Mobile phone chargers: not big amounts of energy
Quick bit of Physics:
If you haven’t read David MacKay’s Sustainable Energy Without The Hot Air, go and do it now. It’s great. Partly because it’s about something important- keeping the lights (and everything else) on for future generations. Also, it’s a really good example of something that physicists are trained to be good at; working out which factors actually matter when you are trying to solve a problem, and which ones you can quickly discard.
MacKay calls the concept “Every Big Helps“. For example, think about mobile phone chargers left on standby. Or rather, don’t. Yes, there are lots of them, but the power wasted by each one is small. Even if you multiply by the number of phones in the UK, it will still be a small total. Better not to waste that energy, but it’s a tiny amount compared with (say) the energy consumed by cars.
I’ve been reminded of this by a couple of experiences at school in the last week. One was a staff meeting about school policy changes for next year; things like marking and documenting differentiation. I can’t say that the changes are bad- though a marking policy that is going to be applied and monitored across every subject is bound to be a bit clunky. Where it bothers me is when I look at the end-of-year exams I have just marked.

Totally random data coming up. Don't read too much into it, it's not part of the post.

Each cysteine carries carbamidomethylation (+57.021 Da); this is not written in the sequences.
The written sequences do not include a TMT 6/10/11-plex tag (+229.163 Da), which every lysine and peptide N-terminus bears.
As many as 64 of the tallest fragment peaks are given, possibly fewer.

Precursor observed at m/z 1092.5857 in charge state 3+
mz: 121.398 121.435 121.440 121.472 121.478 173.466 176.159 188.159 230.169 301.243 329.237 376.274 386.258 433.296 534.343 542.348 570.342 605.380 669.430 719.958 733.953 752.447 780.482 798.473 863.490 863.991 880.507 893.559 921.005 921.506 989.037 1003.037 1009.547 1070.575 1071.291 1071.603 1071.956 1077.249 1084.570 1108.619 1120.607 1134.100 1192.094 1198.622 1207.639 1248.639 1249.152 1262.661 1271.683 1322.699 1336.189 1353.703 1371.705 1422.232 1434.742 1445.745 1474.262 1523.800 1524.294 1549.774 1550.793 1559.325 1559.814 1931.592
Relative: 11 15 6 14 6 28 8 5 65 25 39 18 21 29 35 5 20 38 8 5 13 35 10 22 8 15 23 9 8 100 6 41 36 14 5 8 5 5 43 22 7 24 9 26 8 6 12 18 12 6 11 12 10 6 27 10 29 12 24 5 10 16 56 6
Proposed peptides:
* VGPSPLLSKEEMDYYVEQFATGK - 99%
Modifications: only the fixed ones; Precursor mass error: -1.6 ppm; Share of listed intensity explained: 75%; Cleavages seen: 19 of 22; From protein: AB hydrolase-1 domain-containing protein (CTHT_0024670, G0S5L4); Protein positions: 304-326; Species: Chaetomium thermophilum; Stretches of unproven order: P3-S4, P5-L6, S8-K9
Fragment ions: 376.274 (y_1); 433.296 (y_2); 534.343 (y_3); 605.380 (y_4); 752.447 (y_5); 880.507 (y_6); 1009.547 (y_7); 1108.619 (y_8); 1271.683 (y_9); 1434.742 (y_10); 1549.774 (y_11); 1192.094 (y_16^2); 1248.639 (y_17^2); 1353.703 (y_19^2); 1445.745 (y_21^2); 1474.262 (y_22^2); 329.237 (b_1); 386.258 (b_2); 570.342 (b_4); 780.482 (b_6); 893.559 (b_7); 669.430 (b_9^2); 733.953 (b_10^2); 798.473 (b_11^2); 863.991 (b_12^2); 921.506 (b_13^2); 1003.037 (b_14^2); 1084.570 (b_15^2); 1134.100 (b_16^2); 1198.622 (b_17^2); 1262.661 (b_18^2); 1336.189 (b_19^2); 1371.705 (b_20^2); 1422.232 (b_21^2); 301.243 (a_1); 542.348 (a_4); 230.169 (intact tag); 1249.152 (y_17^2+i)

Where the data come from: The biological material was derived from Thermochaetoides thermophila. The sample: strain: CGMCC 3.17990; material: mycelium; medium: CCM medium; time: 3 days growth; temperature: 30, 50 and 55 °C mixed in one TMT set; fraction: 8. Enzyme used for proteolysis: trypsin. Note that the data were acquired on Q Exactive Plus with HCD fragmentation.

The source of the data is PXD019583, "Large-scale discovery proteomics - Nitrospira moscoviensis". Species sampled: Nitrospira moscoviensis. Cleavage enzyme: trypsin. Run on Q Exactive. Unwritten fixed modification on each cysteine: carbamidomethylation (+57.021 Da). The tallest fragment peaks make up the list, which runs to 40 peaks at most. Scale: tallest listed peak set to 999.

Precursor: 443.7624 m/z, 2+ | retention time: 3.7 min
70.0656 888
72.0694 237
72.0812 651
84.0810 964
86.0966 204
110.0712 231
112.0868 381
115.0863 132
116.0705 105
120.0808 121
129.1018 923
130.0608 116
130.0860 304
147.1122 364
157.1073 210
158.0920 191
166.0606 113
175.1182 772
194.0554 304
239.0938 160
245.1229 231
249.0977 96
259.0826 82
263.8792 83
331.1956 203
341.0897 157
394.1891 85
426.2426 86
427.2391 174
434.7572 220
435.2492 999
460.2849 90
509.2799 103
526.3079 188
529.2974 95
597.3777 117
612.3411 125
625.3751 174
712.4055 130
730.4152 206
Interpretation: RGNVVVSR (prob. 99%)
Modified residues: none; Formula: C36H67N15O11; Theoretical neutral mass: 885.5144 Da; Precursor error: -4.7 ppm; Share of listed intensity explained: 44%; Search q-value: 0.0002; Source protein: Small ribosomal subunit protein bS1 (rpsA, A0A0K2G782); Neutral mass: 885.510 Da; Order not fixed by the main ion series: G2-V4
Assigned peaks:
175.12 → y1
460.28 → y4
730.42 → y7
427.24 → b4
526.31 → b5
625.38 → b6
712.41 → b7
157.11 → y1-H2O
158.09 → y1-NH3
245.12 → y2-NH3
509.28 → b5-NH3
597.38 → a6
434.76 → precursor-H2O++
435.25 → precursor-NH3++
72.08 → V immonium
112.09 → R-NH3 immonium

The pattern is one that I suspect most teachers will have experienced. A proportion of the group have clearly taken on board the ideas we have worked through together this year; I recognise the phrases and patterns; even the mistakes are from slightly mis-applying things we did in class. Another proportion of the group haven’t, and have floundered. Very few of the papers- even from those who have done well- show much sign of the school-wide tips for reading and answering exam questions that they are meant to have been practicing in every subject all year.
There are big things I can do that would help these pupils a lot. Making sure that they always get the key facts and ideas right. Ensuring that they check that what they write actually matches the question they are answering. A goodish chunk of the challenge will be making sure that these pupils are on-task more of the time, and completing more work. And I’ll continue to do what I can to do these. But it’s about to get a little bit harder, because a few more little things have been put in the way of the big things. And it’s every big that helps.